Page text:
Thursday, March 8, 2012

Lacoste: the village, not the brand

Les deux Lacostes
J'adore the Lacoste ad campaign, Un peu d'air sur terre.
 (A little air on earth.)
But this post is not about the French tennis player, Réné Lacoste -- nicknamed the Crocodile --or the brand. It's about Lacoste, the old mountain village in the Luberon region of France, overlooking the Grand Luberon mountains. When I visited Lacoste last September, I discovered two fascinating aspects to the place. It was the home of the Marquis de Sade, the 18th c. writer and libertine, and today, it is virtually the private domain of Pierre Cardin, the French fashion designer and entrepreneur.
Entering Lacoste from the road below the mountain, one does not realize, unless one has properly done one's homework, that secrets lurk among the stone alleys.
Richard walks through the arch leading to Lacoste.
Secret gates lead to the castle.
Knock three times ...
I could only go so far up the cobbled lane for fear that I would aggravate my sprained ankle. I passed this house with blue shutters, and a gardener came down the steps and greeted me. Actually, he complimented me on my orange and blue Zara blouse. I love French men, except that he spoke English, so perhaps he was just an English guy who had become Frenchified. Whatever. It made my day. Don't think for a moment that women of a certain age don't like compliments.
After awhile, Dianna, Michael and Richard emerged from their exploration of the village. They reported that the castle, on top of the hill, had been inhabited by the Marquis de Sade. But not only that, now it was also the home of  a Pierre Cardin's art gallery!
The Marquis de Sade was a French aristocrat, revolutionary politician, philosopher, writer and all-around enfant terrible. He wrote erotic work emphasizing violence and blasphemy against the Catholic Church. For these deeds, he was imprisoned in an insane asylum for 32 years.
In 2001, Pierre Cardin, the iconic fashion designer of the 60s, added the crumbling castle to his fashion and hotel empire. (He owns Maxims restaurants and hotels.) Cardin, who is 90, founded his fashion house in 1950 and is known for his "Space Age" styles which feature geometric patterns, tunics, goggles, helmets and vinyl. He was the first haute couture designer to design a ready-to-wear collection which he sold at Printemps, the French department store.
A Cardin dress from 1967.
An announcement from the June, 1967 Vogue. Paris: Cardin's coming....
Cardin geometric designs. Je les aime!

In the past 10 years, Cardin has bought more than 40 buildings in Lacoste and is renovating them -- some as guest quarters. The jewel is the former de Sade castle -- which Cardin has turned in to a museum showing modern art. He also founded a summer music and theater festival called Festival de Lacoste.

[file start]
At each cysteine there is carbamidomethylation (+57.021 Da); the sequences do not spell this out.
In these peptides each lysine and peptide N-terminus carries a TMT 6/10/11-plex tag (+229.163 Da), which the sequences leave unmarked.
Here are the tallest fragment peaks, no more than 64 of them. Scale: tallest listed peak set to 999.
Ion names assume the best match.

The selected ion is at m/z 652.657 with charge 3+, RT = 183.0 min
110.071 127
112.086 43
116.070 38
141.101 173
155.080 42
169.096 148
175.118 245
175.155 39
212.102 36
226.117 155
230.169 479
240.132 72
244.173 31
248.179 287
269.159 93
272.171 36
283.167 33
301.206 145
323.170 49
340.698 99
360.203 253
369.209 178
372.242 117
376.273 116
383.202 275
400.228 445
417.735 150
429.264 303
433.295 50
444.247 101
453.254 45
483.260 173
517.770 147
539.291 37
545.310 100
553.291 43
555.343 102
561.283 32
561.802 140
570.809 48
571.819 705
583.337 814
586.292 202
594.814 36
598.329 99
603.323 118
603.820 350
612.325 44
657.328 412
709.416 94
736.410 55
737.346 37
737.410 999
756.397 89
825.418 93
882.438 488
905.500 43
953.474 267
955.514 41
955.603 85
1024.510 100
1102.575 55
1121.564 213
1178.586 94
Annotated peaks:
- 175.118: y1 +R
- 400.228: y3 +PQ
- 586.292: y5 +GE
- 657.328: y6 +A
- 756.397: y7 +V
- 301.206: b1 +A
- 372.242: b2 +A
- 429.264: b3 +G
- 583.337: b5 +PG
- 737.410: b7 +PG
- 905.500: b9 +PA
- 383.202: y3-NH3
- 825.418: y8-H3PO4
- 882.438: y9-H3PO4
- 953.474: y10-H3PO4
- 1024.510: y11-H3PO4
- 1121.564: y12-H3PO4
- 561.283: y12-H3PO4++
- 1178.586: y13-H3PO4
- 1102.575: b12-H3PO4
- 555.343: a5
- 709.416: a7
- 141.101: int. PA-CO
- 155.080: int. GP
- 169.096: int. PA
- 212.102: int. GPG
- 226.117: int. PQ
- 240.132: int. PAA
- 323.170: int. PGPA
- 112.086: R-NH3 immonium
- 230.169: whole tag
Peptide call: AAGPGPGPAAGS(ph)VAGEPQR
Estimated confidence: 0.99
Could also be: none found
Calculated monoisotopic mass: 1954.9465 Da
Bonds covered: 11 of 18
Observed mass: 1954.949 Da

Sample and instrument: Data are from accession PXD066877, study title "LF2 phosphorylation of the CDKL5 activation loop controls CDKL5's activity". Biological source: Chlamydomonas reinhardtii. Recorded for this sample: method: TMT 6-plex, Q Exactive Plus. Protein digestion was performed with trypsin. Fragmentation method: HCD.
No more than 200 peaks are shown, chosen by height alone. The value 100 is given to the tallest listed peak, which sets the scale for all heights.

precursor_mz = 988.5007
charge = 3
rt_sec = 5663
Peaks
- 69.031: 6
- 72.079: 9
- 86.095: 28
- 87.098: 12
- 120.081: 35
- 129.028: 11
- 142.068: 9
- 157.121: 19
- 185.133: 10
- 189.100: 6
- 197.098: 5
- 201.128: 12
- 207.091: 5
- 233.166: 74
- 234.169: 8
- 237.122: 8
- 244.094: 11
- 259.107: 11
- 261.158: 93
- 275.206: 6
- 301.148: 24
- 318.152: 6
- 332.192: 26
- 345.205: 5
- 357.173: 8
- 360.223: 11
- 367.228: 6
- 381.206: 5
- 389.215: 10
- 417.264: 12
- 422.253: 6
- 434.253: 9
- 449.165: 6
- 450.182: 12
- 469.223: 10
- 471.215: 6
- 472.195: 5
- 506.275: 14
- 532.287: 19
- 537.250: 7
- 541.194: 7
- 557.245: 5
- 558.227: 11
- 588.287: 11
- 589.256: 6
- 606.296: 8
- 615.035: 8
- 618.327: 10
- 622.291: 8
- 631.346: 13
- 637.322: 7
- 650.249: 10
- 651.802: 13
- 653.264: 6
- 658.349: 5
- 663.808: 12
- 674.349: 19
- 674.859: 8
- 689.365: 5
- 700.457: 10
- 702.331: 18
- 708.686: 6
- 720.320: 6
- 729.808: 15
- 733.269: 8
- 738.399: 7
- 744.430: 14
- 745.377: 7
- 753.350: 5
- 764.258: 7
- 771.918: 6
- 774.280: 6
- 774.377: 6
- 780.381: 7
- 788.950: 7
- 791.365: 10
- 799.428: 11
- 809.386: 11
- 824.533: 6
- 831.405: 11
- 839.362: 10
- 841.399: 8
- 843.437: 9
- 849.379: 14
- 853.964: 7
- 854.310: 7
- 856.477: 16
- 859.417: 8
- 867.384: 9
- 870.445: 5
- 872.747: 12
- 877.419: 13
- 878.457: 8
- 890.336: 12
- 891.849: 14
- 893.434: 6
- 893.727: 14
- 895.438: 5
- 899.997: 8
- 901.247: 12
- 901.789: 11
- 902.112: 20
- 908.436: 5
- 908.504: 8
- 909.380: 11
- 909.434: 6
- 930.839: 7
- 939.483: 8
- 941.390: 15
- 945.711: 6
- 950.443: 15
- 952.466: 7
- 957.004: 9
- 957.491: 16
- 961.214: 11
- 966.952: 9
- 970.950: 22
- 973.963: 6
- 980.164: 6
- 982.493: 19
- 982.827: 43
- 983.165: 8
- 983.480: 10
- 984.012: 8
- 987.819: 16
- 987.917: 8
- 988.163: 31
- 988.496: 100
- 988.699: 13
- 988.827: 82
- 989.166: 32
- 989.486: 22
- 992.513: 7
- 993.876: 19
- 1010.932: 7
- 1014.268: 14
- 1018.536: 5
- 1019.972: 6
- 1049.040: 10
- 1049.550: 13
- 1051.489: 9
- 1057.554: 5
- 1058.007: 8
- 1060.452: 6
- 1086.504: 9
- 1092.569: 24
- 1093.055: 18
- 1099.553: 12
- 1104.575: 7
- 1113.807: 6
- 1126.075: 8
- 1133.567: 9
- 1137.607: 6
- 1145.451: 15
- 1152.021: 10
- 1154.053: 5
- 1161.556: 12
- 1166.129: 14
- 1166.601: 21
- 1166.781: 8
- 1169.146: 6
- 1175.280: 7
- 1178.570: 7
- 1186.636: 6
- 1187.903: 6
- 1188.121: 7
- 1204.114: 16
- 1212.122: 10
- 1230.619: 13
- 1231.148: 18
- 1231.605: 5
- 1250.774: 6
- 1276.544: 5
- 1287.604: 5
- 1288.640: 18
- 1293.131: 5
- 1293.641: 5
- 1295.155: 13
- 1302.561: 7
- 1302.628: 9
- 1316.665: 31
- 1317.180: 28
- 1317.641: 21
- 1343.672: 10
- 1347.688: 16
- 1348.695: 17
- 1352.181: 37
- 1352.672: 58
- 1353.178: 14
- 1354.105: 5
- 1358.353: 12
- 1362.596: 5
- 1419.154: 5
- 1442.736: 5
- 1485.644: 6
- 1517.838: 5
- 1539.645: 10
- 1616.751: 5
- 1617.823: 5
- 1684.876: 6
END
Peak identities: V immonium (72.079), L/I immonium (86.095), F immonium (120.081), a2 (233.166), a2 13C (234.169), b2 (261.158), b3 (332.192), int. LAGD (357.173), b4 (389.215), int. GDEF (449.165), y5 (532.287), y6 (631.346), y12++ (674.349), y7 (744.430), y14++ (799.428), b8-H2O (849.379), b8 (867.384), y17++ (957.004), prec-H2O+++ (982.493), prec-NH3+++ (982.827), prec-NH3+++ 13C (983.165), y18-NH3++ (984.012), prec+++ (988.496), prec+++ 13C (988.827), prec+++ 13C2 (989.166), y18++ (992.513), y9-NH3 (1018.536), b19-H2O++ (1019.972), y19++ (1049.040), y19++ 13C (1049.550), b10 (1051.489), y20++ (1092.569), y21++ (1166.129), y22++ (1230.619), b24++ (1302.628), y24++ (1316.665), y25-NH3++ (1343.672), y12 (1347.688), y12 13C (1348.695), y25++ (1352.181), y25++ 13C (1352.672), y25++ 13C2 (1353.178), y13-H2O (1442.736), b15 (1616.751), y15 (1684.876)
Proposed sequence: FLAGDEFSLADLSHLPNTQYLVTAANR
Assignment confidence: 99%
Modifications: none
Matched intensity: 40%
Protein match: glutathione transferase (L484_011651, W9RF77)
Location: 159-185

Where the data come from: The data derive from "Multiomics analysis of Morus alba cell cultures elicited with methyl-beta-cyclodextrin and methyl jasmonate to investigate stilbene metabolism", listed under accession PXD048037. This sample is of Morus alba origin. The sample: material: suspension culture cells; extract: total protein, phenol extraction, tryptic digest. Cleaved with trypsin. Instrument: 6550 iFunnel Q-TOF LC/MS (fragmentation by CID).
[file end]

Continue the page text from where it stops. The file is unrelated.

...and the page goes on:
A sculpture from Cardin's collection in the castle's courtyard.

The castle is also filled with antiques.

Cardin's vision, both in fashion and art, is extraordinary. 
Au revoir Lacoste!

I get immersed en français

This past weekend I attended a French "On the Go" 3-day immersion course at The New School in New York City. I have been studying French there for 6 years in the Continuing Education division. I am now at an intermediate level. I find that the weekend immersion courses are excellent because it's solid French all day, all the time -- and you can improve your speaking skills.
 Here's my class. 
Our teacher, Julia Anderson, is wearing the green sweater.
Julia gave us some rules for choosing the correct gender of nouns. This was useful except, like almost every rule in French, there are exceptions to memorize. I think David McCullough, in his magnificent book about Americans in Paris in the 1800s, The Greater Journey, says it best:
"To find that every noun had a gender -- that a hand was feminine, while a foot was masculine -- and that one was expected to know which was which, seemed to the newcomers too much to cope with, and often illogical or even unfair. Why were all four seasons -- hiver, printemps, été and automne -- masculine for instance. Could not spring perhaps be feminine? "
And, I might point out, the word for season, la saison, is feminine!
Oh well, c'est printemps à New York!
Sisters, Jeanne, Susan, and Carol, admire spring bonnets at Bergdorf Goodman's children's shop.

Thanks to Dianna Cramer for the photos of Lacoste in this post.

If you want to see the most charming pop-up book about Rene Lacoste, click here.
And all things Pierre Cardin, ici.

À Bientôt!

1 comment:

  1. Lacoste is a wonderful brand! They create gorgeous and attractive collections. Wonderful design, perfect style and brilliant materials.